Neil described a recent UN Human Rights Council report urging all countries to perform HRIAs as a matter of course before entering into free trade and investment agreements with other countries. The reason is that FTAs, FIPAs or other investment treaties “may preclude a country adopting certain measures, including lowering tariffs or strengthening intellectual property rights in a way that deprives people of their rights,” Neil explained. “Also, countries should not be blocked from controlling private actors, ‘as a result of an excessively high level of protection of foreign investors established on their territory or because of a broad understanding of the prohibition of imposing performance requirements on such investors.'”

He added that “of particular concern” with respect to Jordan is the recently implemented UN human right to clean water and sanitation.

“Jordan is one of the ten most water scarce countries in the world. It is dependent on the Jordan River and Yarmouk River for its surface water and most of these are taken by Israel and Syria. Jordan’s groundwater resources are being over-exploited. What the FTA and FIPA will do is to essentially lock in existing corporate expectations, which include water intake for mining and manufacturing.”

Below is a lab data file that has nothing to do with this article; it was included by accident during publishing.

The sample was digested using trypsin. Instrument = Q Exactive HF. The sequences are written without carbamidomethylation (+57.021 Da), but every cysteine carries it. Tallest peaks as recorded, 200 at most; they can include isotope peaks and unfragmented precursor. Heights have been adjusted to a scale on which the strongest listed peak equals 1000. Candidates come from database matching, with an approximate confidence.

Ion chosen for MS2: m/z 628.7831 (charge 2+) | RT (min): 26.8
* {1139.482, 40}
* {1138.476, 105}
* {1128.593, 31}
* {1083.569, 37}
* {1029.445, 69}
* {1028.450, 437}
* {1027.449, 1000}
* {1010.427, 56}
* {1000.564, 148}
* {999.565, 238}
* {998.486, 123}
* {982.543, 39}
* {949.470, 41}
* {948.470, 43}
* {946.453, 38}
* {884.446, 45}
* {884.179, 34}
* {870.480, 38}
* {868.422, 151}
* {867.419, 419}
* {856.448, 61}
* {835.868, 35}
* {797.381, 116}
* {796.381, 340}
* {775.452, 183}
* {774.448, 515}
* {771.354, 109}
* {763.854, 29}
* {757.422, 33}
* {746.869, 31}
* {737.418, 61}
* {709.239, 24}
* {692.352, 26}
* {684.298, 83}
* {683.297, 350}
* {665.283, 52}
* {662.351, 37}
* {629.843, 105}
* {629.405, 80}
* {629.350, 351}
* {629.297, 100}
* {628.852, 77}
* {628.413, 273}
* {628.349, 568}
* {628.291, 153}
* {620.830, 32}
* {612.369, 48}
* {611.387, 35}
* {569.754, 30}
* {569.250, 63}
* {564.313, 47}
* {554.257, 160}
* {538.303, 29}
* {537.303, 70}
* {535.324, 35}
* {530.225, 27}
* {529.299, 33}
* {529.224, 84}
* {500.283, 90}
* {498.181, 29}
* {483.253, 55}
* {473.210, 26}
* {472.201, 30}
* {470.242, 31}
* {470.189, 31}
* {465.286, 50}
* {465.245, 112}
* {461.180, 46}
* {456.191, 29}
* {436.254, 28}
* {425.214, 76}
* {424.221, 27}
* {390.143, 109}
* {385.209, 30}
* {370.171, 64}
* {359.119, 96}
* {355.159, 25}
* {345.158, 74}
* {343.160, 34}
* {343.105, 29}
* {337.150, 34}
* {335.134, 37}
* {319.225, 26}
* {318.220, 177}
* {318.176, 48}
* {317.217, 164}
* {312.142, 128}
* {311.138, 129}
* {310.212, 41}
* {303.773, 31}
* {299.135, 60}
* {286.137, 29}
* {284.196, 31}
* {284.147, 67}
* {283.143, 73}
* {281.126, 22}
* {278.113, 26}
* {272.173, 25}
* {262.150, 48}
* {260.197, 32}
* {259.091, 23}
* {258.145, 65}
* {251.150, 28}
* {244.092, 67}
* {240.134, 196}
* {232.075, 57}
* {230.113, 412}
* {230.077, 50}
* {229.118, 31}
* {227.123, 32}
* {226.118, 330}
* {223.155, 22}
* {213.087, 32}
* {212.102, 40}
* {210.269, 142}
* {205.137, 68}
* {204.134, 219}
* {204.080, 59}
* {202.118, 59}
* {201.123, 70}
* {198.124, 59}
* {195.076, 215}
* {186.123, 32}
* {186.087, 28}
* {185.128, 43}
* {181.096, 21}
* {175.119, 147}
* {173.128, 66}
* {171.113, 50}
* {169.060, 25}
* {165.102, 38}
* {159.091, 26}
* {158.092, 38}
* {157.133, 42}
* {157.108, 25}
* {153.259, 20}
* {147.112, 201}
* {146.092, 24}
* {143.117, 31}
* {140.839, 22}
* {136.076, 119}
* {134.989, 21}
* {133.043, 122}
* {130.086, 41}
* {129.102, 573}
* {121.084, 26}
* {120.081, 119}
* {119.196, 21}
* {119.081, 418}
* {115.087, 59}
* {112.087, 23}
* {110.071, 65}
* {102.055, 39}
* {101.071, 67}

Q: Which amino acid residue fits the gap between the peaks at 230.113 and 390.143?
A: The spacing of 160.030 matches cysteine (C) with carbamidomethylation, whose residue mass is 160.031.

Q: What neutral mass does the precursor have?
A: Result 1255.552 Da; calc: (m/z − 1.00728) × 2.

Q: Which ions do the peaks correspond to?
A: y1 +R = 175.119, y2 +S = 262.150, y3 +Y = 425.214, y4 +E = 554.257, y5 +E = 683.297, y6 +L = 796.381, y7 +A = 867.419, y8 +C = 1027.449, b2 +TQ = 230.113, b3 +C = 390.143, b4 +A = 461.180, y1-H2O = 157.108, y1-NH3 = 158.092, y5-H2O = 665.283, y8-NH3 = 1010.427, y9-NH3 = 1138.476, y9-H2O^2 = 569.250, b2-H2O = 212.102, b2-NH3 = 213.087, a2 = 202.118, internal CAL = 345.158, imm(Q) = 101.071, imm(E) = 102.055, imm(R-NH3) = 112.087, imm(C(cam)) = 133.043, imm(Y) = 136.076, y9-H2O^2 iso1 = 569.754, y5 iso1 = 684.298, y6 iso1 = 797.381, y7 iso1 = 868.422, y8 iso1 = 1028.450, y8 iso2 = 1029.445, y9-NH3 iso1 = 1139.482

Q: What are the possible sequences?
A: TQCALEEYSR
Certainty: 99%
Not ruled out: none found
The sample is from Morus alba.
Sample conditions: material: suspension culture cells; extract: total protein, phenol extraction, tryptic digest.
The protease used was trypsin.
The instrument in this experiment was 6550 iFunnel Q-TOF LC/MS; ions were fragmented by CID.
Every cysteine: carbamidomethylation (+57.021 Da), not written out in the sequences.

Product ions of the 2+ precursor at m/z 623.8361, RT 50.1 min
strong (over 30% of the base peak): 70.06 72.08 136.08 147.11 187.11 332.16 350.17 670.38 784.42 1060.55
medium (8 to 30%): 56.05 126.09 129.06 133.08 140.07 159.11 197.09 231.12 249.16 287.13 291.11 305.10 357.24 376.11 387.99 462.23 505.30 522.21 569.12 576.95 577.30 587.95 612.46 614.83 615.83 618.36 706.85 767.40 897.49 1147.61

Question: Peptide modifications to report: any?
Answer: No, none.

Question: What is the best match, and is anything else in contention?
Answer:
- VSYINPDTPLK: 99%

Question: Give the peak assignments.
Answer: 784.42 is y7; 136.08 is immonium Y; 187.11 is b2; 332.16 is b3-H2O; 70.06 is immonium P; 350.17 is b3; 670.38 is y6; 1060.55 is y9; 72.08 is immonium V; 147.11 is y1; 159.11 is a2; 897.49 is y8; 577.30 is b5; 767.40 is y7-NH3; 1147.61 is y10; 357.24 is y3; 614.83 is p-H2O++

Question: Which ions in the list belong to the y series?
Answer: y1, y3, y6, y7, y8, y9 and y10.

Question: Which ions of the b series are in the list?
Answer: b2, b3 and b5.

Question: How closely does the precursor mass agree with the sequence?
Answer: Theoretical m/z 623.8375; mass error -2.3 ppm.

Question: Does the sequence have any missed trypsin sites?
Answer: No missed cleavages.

On cultural protections, Neil said he was pleased to see a cultural exemption in the Jordan FTA, but that bilateral and multilateral free trade and investment agreements “should begin to provide that obligations parties have to each other under Multilateral Cultural Agreements should prevail over those in the free trade and investment treaties” in the event of a dispute. The same kind of language exists in trade deals related to multilateral environmental agreements.

On the environmental side agreement, the Council of Canadians agreed with the Canadian Environmental Law Association that the current definition of exceptions for environmental measures is too narrow and should be expanded. The Canada-Jordan deal “should not be limited only to those laws whose primary purpose is environmental protection, but should include other laws that also relate in part to environmental protection. We also think the exclusion of laws relating to public health and worker health and safety, from that side agreement, is not reasonable.”

For the audio file of Neil’s presentation, which includes another from Mark Rowlinson of the United Steelworkers, as well as the Q+A with trade committee members, see the parliamentary trade committee page here.